Road transport is the dominant mode of transport in Uganda as road transport carries about 95% of the country’s goods traffic and about 99% of passenger traffic. The road safety situation in Uganda has deteriorated rapidly over the last few years, mainly due to the growing vehicle population and the lack of appropriate road safety interventions from the regulatory authorities.
UN Development Report 2018 indicates that road crash fatalities in Uganda in the last decade rose from 2,597 to 3,503 in 2016 representing a growth of 25.9%. Meaning on average, Uganda loses 10 people per day in road traffic crashes, which is the highest level in East Africa. Translated into costs, the overall annual cost of road crashes is currently estimated at approximately UGX 4.4 trillion ($1.2 billion), representing 5% of Uganda’s gross domestic product (GDP). Of these crashes, children and young adults aged between 5 and 29 are the most affected, signaling a need for a shift in the current health agenda, which has largely neglected road safety.
As an NGO, our focus is on promoting and advocating for the development of a sound road transport network through education and training of all road users, rescuing crash victims, and providing them with Psychosocial support. our mandate springs from the UN Decade of Action 2011-2020 pillar number 2) safer roads & mobility, 4) safer road users, and 5) post-crash response.
One of our interventions and promotion of safer roads & mobility and safer road users is that we offer weekly road safety talks to school children in and around the city schools and yet to enroll in upcountry schools that are located within accident-prone areas. Our intervention focuses on three categories of people within the schools; the school children, the school teachers, and the crossing guides.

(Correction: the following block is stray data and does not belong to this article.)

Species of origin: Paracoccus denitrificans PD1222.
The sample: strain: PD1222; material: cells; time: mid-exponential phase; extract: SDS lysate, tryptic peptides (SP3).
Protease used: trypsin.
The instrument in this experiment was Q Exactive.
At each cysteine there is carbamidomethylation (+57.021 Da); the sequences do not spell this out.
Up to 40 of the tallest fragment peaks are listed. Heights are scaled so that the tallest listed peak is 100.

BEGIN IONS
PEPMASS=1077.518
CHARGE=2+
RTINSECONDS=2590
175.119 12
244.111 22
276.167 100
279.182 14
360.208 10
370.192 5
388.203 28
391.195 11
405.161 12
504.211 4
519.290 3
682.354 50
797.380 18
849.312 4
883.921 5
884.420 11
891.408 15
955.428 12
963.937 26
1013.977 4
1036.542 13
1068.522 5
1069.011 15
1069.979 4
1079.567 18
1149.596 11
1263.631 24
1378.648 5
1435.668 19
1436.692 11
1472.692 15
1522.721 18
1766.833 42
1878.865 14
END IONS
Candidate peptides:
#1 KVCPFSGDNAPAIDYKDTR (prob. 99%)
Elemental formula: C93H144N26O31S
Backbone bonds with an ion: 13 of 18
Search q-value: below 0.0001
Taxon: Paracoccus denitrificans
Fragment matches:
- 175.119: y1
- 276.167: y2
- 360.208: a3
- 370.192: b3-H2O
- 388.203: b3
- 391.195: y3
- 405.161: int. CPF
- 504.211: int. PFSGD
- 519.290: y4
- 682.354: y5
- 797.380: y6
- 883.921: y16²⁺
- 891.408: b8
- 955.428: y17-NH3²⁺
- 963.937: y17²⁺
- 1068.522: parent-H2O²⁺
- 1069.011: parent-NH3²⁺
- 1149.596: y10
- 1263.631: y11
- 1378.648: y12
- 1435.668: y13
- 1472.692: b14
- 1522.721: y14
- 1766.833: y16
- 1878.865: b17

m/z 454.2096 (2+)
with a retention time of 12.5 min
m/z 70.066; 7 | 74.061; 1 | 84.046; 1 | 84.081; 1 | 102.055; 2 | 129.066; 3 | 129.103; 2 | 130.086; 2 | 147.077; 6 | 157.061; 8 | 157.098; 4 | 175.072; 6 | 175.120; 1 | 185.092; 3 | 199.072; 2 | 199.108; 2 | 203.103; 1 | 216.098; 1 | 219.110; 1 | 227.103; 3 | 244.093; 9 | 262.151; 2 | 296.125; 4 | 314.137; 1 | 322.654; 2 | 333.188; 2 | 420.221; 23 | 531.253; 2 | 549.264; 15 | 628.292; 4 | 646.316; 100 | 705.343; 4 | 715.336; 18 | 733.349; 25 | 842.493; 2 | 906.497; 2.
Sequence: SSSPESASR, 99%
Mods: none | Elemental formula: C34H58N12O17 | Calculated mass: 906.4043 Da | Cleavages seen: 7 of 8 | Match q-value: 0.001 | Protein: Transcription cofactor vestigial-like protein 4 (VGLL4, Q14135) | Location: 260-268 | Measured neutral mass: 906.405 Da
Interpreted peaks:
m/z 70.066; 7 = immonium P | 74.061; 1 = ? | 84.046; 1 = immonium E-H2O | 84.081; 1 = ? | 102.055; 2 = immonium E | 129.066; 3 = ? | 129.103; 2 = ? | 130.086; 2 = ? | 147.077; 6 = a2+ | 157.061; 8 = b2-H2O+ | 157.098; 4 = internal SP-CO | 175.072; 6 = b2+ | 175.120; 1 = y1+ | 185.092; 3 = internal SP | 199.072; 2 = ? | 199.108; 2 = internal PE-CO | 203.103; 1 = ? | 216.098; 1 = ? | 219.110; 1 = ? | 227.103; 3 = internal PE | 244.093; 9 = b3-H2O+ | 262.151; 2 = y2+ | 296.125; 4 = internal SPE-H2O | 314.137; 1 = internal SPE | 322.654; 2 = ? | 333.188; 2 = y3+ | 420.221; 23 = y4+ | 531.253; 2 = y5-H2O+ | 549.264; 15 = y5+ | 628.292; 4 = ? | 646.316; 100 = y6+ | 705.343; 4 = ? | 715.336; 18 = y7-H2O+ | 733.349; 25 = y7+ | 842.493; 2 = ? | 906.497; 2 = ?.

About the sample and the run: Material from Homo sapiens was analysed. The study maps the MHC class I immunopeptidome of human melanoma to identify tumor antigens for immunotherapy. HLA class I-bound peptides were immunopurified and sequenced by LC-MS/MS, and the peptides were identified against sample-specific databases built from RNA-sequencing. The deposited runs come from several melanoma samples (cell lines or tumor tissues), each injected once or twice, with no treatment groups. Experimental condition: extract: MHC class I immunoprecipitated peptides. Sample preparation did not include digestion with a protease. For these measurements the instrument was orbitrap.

Since the number of children tends to be many in different schools, we have chosen to use a teacher-empowered approach to disseminate the information to the rest of the children in different classes during their normal lessons. These sessions are brief (30mins) based on their teaching periods and highly engaging using practical simple methods such as games, role plays, storytelling, drawings, crossword puzzle, singing, music, arts, etc. to help children understand the basic road signs and signals, use of sidewalks to and from schools, green cord, finding safe places to cross, use of pedestrian crossways, and avoid playing on the roads among others.
The teachers having been trained to teach, our focus, therefore, is on empowering and equipping them with road safety basics to do with; the highway code, behavioral characteristics and physical capabilities of children, road hazards, types of vehicles, preparing the children to enter and exit the main school entrance, parental involvement, alcohol and drug use by pupils, safe crossing of the road etc. so that they can transfer them on to the learners during their lessons.
However the loop is incomplete without the school crossing guides who play a crucial role in helping the children cross the roads safely. Just like the teachers and the children, we help schools to sometimes identify as well as train the crossing guides to help them execute their jobs well. For sustainability and continuity purposes, we launch road safety clubs in every school trained so that through these clubs, the rest of the children can find a platform to learn, participate, and reach out to others as road safety ambassadors.
Richard Young Owere
Executive Director LRSI